“Investment (project) appraisal and capital budgeting, which involve assessing the financial feasibility of a project, should use Discounted Cash Flow (DCF) analysis … to (a) compare costs and benefits in different time periods and (b) calculate net present value.”
We also consider that a DCF analysis is the best tool for investment evaluation, particularly in a volatile environment as it is best able to capture different economic and asset specific scenarios.
However, the numbers can only tell part of the picture as it is critical that due consideration be given to the alignment of the potential investment with an organisation’s strategy.
Whist the DCF is the most theoretically robust approach, it is constrained by the quality of the inputs and the rigour of the underlying analysis undertaken to estimate the inputs and evaluate the outputs.
We therefore discuss below a brief summary of what we consider to be some of the key issues in the application of the DCF approach in the current environment as well as discussing some of the alternative approaches to investment evaluation.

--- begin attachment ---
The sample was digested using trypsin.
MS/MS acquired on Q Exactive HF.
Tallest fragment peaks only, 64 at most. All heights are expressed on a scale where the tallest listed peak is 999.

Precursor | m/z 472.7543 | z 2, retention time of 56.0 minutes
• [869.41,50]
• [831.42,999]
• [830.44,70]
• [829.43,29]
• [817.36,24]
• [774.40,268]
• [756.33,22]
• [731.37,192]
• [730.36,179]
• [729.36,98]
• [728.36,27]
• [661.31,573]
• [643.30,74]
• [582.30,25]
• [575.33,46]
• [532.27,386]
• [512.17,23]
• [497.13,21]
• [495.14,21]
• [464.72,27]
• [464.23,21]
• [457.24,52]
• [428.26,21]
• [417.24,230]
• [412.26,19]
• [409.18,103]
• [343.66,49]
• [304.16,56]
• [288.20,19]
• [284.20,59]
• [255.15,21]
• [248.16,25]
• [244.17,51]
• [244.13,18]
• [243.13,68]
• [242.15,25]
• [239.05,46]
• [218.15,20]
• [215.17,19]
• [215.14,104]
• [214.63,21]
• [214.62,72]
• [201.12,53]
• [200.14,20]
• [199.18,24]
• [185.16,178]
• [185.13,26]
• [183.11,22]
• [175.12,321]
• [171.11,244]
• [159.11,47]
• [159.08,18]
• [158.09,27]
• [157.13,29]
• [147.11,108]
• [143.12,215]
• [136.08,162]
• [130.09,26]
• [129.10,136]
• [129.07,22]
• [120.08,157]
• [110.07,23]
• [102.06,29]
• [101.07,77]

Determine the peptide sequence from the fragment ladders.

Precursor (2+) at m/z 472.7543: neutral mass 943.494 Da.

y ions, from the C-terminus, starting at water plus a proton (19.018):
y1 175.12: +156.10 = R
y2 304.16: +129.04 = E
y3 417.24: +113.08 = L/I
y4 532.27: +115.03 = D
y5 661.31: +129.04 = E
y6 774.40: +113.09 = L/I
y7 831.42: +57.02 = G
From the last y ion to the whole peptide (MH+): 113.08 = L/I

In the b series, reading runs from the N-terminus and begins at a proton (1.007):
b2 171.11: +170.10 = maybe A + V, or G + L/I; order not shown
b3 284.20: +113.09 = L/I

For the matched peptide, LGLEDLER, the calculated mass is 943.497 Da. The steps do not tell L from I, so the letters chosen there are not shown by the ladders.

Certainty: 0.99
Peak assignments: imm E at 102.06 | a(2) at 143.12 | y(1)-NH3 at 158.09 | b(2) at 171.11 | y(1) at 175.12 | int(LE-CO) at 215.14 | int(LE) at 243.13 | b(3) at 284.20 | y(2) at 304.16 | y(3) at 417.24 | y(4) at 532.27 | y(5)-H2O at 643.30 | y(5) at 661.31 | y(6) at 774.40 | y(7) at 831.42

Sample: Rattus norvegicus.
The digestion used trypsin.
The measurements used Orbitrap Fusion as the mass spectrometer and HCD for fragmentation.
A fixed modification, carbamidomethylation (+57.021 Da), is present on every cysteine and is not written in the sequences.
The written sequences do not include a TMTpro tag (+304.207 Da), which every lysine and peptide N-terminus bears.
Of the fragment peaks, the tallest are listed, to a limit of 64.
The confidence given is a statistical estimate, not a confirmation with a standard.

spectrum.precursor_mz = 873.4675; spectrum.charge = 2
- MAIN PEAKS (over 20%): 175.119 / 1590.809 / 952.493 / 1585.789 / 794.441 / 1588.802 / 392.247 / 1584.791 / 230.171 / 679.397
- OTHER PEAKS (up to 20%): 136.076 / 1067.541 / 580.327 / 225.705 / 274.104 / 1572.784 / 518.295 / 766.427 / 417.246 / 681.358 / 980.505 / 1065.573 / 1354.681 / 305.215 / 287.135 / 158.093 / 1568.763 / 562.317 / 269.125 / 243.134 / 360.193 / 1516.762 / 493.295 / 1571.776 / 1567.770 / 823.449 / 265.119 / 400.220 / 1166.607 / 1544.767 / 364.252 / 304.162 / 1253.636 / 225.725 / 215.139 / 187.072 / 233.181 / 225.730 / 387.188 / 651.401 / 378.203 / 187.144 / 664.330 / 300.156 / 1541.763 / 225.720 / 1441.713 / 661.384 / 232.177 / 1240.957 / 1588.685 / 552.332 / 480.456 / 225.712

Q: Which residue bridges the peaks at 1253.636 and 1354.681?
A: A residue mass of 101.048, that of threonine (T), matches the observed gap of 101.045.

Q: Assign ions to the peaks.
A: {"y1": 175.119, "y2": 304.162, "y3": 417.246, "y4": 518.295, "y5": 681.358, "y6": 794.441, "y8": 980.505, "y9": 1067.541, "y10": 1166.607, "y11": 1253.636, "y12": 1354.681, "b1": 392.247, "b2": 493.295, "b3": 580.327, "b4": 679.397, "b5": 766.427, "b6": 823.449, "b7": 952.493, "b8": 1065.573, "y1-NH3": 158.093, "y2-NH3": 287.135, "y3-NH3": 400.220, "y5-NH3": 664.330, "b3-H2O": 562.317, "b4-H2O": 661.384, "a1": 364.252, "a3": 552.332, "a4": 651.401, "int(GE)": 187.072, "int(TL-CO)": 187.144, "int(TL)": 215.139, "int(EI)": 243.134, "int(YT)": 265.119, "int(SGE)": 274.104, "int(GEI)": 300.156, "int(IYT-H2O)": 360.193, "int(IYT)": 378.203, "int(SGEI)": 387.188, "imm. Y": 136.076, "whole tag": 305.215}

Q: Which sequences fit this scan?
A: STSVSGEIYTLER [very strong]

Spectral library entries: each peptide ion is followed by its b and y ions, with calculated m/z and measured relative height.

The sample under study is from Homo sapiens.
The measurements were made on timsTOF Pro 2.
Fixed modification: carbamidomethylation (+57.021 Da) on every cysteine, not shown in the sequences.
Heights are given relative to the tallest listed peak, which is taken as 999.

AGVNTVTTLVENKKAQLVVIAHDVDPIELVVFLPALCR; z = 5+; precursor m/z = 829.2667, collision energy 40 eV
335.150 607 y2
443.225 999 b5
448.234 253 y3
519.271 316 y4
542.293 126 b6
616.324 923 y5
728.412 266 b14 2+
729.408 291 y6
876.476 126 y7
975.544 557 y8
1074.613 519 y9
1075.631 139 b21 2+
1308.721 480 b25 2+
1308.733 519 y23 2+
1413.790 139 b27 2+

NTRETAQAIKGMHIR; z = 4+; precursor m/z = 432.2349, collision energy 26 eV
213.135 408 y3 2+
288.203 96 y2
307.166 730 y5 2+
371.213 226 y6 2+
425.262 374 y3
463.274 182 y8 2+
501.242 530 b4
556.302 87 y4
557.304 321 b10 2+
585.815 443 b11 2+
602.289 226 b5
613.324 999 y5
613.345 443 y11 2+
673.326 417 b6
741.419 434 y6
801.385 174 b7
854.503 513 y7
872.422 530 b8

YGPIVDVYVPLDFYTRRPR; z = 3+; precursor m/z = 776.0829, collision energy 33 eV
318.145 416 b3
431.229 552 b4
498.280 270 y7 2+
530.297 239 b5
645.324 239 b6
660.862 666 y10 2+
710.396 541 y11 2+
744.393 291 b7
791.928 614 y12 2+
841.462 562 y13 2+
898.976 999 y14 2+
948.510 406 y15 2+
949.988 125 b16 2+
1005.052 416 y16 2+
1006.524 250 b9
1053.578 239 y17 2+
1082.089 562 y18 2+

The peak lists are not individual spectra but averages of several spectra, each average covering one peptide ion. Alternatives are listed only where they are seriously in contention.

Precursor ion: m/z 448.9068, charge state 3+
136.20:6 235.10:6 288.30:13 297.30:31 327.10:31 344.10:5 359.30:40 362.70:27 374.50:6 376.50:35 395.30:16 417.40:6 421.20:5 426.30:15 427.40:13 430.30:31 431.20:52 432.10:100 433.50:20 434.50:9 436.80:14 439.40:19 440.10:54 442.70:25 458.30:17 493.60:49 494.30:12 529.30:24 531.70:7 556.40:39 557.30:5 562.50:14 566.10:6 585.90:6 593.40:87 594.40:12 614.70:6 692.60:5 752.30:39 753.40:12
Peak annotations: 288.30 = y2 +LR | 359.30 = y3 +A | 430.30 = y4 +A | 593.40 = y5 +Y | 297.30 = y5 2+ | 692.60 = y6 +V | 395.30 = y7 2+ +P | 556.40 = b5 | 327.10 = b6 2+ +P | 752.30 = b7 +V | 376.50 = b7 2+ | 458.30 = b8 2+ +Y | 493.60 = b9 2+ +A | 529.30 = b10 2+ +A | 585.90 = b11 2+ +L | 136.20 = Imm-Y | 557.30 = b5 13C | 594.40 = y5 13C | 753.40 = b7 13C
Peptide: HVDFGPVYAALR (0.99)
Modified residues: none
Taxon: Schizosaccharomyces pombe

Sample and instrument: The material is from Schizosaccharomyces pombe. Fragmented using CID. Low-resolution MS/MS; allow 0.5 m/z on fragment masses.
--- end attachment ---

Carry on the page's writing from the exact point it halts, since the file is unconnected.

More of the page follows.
DCF analysis is the ‘procedure used to calculate the present value of future cash flows’ and this present value can be compared to the initial capital cost of a project. However the utility of this approach is heavily dependent on the quality of the inputs into the model. Ensuring the inputs used in the analysis are reasonable and the outputs make sense is therefore critical.
In terms of the cash flows included in the analysis:
- The cash flows should generally be:
- in nominal terms (including inflation).
- excluding interest or other funding costs as project evaluation is often separate from the funding decision. However, if the funding structure varies over time or is a critical aspect of the investment evaluation (such as infrastructure projects or project finance) then it may be more appropriate to consider post-funding cash flows.
- Post-tax as the tax profile of the investment can have a significant impact on the decision. It may also be necessary to consider any tax step-up benefits in the underlying assets as this could impact the investment decision.
- The DCF analysis should only consider expected cash flows that could change if the proposed investment is implemented.
- Inclusion of any synergy benefits should be used with caution, particularly future revenue synergies as these are subject to greater risk and uncertainty.